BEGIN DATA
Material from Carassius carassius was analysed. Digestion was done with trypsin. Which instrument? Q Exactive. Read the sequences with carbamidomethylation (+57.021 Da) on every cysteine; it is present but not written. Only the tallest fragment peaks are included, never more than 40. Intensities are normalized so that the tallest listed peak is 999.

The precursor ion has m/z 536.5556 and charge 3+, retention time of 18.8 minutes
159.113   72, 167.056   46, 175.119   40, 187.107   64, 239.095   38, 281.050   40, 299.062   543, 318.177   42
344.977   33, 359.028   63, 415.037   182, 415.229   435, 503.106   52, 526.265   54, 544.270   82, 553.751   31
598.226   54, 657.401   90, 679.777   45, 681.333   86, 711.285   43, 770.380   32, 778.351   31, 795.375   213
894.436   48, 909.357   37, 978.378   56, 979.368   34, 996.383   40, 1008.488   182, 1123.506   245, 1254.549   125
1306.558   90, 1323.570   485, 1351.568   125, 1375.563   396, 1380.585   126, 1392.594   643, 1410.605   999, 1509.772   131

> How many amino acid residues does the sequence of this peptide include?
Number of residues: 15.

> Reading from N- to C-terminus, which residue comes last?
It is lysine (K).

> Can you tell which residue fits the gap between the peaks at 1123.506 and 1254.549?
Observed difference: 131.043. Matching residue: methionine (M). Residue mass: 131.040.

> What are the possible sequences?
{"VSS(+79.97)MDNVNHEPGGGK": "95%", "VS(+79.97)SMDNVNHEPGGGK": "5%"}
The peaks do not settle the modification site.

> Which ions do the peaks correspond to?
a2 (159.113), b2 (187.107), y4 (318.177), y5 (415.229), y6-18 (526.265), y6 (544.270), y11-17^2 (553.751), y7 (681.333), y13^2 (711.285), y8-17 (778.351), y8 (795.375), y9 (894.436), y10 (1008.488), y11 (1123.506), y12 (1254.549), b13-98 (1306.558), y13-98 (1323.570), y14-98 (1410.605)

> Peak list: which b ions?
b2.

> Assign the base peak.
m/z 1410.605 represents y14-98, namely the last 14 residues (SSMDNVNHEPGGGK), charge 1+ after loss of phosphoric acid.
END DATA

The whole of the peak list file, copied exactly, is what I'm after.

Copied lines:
Material from Carassius carassius was analysed. Digestion was done with trypsin. Which instrument? Q Exactive. Read the sequences with carbamidomethylation (+57.021 Da) on every cysteine; it is present but not written. Only the tallest fragment peaks are included, never more than 40. Intensities are normalized so that the tallest listed peak is 999.

The precursor ion has m/z 536.5556 and charge 3+, retention time of 18.8 minutes
159.113   72, 167.056   46, 175.119   40, 187.107   64, 239.095   38, 281.050   40, 299.062   543, 318.177   42
344.977   33, 359.028   63, 415.037   182, 415.229   435, 503.106   52, 526.265   54, 544.270   82, 553.751   31
598.226   54, 657.401   90, 679.777   45, 681.333   86, 711.285   43, 770.380   32, 778.351   31, 795.375   213
894.436   48, 909.357   37, 978.378   56, 979.368   34, 996.383   40, 1008.488   182, 1123.506   245, 1254.549   125
1306.558   90, 1323.570   485, 1351.568   125, 1375.563   396, 1380.585   126, 1392.594   643, 1410.605   999, 1509.772   131

> How many amino acid residues does the sequence of this peptide include?
Number of residues: 15.

> Reading from N- to C-terminus, which residue comes last?
It is lysine (K).

> Can you tell which residue fits the gap between the peaks at 1123.506 and 1254.549?
Observed difference: 131.043. Matching residue: methionine (M). Residue mass: 131.040.

> What are the possible sequences?
{"VSS(+79.97)MDNVNHEPGGGK": "95%", "VS(+79.97)SMDNVNHEPGGGK": "5%"}
The peaks do not settle the modification site.

> Which ions do the peaks correspond to?
a2 (159.113), b2 (187.107), y4 (318.177), y5 (415.229), y6-18 (526.265), y6 (544.270), y11-17^2 (553.751), y7 (681.333), y13^2 (711.285), y8-17 (778.351), y8 (795.375), y9 (894.436), y10 (1008.488), y11 (1123.506), y12 (1254.549), b13-98 (1306.558), y13-98 (1323.570), y14-98 (1410.605)

> Peak list: which b ions?
b2.

> Assign the base peak.
m/z 1410.605 represents y14-98, namely the last 14 residues (SSMDNVNHEPGGGK), charge 1+ after loss of phosphoric acid.